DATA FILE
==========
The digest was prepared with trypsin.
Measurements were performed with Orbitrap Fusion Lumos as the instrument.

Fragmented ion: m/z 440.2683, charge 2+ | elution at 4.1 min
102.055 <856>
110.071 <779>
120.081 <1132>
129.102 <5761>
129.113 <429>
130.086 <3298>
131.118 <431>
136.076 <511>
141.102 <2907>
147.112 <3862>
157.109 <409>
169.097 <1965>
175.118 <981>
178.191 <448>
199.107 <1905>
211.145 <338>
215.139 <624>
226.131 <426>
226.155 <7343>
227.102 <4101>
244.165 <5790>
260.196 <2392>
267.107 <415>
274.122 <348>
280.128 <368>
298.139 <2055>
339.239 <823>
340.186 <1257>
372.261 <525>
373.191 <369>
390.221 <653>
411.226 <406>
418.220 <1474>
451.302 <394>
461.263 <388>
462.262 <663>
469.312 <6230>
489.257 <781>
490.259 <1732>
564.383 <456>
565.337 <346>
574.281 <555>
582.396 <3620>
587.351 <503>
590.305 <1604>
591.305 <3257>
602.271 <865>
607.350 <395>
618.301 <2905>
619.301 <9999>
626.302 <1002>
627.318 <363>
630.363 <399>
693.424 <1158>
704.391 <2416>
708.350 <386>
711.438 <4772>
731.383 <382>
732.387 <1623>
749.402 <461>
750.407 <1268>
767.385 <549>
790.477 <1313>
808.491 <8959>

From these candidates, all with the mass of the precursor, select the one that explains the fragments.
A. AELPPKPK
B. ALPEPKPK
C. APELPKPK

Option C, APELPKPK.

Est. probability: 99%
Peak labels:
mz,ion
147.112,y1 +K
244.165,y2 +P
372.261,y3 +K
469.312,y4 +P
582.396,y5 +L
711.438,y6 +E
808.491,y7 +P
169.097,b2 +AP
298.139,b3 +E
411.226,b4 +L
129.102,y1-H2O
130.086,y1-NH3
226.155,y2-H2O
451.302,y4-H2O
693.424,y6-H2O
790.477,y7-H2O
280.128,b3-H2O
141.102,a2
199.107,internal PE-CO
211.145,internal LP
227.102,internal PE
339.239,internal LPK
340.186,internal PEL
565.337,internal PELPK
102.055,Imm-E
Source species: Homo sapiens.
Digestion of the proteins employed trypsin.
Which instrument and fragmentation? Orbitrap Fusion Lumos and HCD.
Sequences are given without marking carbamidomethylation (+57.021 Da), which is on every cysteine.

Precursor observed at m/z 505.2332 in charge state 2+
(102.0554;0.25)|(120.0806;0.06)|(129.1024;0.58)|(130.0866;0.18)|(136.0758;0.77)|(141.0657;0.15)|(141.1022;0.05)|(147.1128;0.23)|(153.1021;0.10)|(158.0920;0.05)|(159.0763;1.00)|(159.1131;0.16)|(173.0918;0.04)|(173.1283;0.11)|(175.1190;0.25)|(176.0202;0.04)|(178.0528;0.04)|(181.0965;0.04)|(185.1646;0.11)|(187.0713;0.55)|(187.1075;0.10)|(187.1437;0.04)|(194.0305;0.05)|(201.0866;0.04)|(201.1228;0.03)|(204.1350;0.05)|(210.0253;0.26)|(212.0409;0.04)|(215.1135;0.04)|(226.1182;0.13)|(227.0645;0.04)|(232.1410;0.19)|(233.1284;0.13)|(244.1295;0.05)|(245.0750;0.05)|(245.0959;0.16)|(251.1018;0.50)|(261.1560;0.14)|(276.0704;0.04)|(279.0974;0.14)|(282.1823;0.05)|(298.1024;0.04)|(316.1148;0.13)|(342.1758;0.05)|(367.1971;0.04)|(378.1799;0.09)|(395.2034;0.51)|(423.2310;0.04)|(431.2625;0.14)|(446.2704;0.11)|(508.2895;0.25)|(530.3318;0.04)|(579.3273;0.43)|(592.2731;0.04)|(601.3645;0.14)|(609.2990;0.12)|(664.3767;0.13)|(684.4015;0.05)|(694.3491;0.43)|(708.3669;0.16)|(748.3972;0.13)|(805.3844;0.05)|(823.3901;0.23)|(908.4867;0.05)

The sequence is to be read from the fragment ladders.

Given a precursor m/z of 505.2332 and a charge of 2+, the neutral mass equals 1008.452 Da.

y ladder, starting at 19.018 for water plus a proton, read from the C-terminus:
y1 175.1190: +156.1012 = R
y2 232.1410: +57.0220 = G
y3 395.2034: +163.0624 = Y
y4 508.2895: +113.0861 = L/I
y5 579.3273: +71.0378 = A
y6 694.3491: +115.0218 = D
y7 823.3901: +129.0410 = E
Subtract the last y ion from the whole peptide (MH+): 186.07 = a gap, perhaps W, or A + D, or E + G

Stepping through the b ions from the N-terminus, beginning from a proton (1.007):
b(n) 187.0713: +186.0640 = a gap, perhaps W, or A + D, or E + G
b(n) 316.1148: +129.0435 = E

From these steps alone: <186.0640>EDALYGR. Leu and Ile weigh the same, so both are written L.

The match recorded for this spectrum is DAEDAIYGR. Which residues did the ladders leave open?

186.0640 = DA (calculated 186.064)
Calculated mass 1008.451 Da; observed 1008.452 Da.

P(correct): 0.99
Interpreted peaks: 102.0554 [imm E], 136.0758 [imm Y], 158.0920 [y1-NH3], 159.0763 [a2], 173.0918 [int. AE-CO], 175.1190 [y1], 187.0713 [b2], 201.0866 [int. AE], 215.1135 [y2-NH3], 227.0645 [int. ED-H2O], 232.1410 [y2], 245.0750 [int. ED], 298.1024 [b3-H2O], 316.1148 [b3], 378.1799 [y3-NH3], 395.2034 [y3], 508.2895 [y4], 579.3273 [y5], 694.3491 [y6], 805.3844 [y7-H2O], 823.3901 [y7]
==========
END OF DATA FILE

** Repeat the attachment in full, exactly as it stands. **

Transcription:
The digest was prepared with trypsin.
Measurements were performed with Orbitrap Fusion Lumos as the instrument.

Fragmented ion: m/z 440.2683, charge 2+ | elution at 4.1 min
102.055 <856>
110.071 <779>
120.081 <1132>
129.102 <5761>
129.113 <429>
130.086 <3298>
131.118 <431>
136.076 <511>
141.102 <2907>
147.112 <3862>
157.109 <409>
169.097 <1965>
175.118 <981>
178.191 <448>
199.107 <1905>
211.145 <338>
215.139 <624>
226.131 <426>
226.155 <7343>
227.102 <4101>
244.165 <5790>
260.196 <2392>
267.107 <415>
274.122 <348>
280.128 <368>
298.139 <2055>
339.239 <823>
340.186 <1257>
372.261 <525>
373.191 <369>
390.221 <653>
411.226 <406>
418.220 <1474>
451.302 <394>
461.263 <388>
462.262 <663>
469.312 <6230>
489.257 <781>
490.259 <1732>
564.383 <456>
565.337 <346>
574.281 <555>
582.396 <3620>
587.351 <503>
590.305 <1604>
591.305 <3257>
602.271 <865>
607.350 <395>
618.301 <2905>
619.301 <9999>
626.302 <1002>
627.318 <363>
630.363 <399>
693.424 <1158>
704.391 <2416>
708.350 <386>
711.438 <4772>
731.383 <382>
732.387 <1623>
749.402 <461>
750.407 <1268>
767.385 <549>
790.477 <1313>
808.491 <8959>

From these candidates, all with the mass of the precursor, select the one that explains the fragments.
A. AELPPKPK
B. ALPEPKPK
C. APELPKPK

Option C, APELPKPK.

Est. probability: 99%
Peak labels:
mz,ion
147.112,y1 +K
244.165,y2 +P
372.261,y3 +K
469.312,y4 +P
582.396,y5 +L
711.438,y6 +E
808.491,y7 +P
169.097,b2 +AP
298.139,b3 +E
411.226,b4 +L
129.102,y1-H2O
130.086,y1-NH3
226.155,y2-H2O
451.302,y4-H2O
693.424,y6-H2O
790.477,y7-H2O
280.128,b3-H2O
141.102,a2
199.107,internal PE-CO
211.145,internal LP
227.102,internal PE
339.239,internal LPK
340.186,internal PEL
565.337,internal PELPK
102.055,Imm-E
Source species: Homo sapiens.
Digestion of the proteins employed trypsin.
Which instrument and fragmentation? Orbitrap Fusion Lumos and HCD.
Sequences are given without marking carbamidomethylation (+57.021 Da), which is on every cysteine.

Precursor observed at m/z 505.2332 in charge state 2+
(102.0554;0.25)|(120.0806;0.06)|(129.1024;0.58)|(130.0866;0.18)|(136.0758;0.77)|(141.0657;0.15)|(141.1022;0.05)|(147.1128;0.23)|(153.1021;0.10)|(158.0920;0.05)|(159.0763;1.00)|(159.1131;0.16)|(173.0918;0.04)|(173.1283;0.11)|(175.1190;0.25)|(176.0202;0.04)|(178.0528;0.04)|(181.0965;0.04)|(185.1646;0.11)|(187.0713;0.55)|(187.1075;0.10)|(187.1437;0.04)|(194.0305;0.05)|(201.0866;0.04)|(201.1228;0.03)|(204.1350;0.05)|(210.0253;0.26)|(212.0409;0.04)|(215.1135;0.04)|(226.1182;0.13)|(227.0645;0.04)|(232.1410;0.19)|(233.1284;0.13)|(244.1295;0.05)|(245.0750;0.05)|(245.0959;0.16)|(251.1018;0.50)|(261.1560;0.14)|(276.0704;0.04)|(279.0974;0.14)|(282.1823;0.05)|(298.1024;0.04)|(316.1148;0.13)|(342.1758;0.05)|(367.1971;0.04)|(378.1799;0.09)|(395.2034;0.51)|(423.2310;0.04)|(431.2625;0.14)|(446.2704;0.11)|(508.2895;0.25)|(530.3318;0.04)|(579.3273;0.43)|(592.2731;0.04)|(601.3645;0.14)|(609.2990;0.12)|(664.3767;0.13)|(684.4015;0.05)|(694.3491;0.43)|(708.3669;0.16)|(748.3972;0.13)|(805.3844;0.05)|(823.3901;0.23)|(908.4867;0.05)

The sequence is to be read from the fragment ladders.

Given a precursor m/z of 505.2332 and a charge of 2+, the neutral mass equals 1008.452 Da.

y ladder, starting at 19.018 for water plus a proton, read from the C-terminus:
y1 175.1190: +156.1012 = R
y2 232.1410: +57.0220 = G
y3 395.2034: +163.0624 = Y
y4 508.2895: +113.0861 = L/I
y5 579.3273: +71.0378 = A
y6 694.3491: +115.0218 = D
y7 823.3901: +129.0410 = E
Subtract the last y ion from the whole peptide (MH+): 186.07 = a gap, perhaps W, or A + D, or E + G

Stepping through the b ions from the N-terminus, beginning from a proton (1.007):
b(n) 187.0713: +186.0640 = a gap, perhaps W, or A + D, or E + G
b(n) 316.1148: +129.0435 = E

From these steps alone: <186.0640>EDALYGR. Leu and Ile weigh the same, so both are written L.

The match recorded for this spectrum is DAEDAIYGR. Which residues did the ladders leave open?

186.0640 = DA (calculated 186.064)
Calculated mass 1008.451 Da; observed 1008.452 Da.

P(correct): 0.99
Interpreted peaks: 102.0554 [imm E], 136.0758 [imm Y], 158.0920 [y1-NH3], 159.0763 [a2], 173.0918 [int. AE-CO], 175.1190 [y1], 187.0713 [b2], 201.0866 [int. AE], 215.1135 [y2-NH3], 227.0645 [int. ED-H2O], 232.1410 [y2], 245.0750 [int. ED], 298.1024 [b3-H2O], 316.1148 [b3], 378.1799 [y3-NH3], 395.2034 [y3], 508.2895 [y4], 579.3273 [y5], 694.3491 [y6], 805.3844 [y7-H2O], 823.3901 [y7]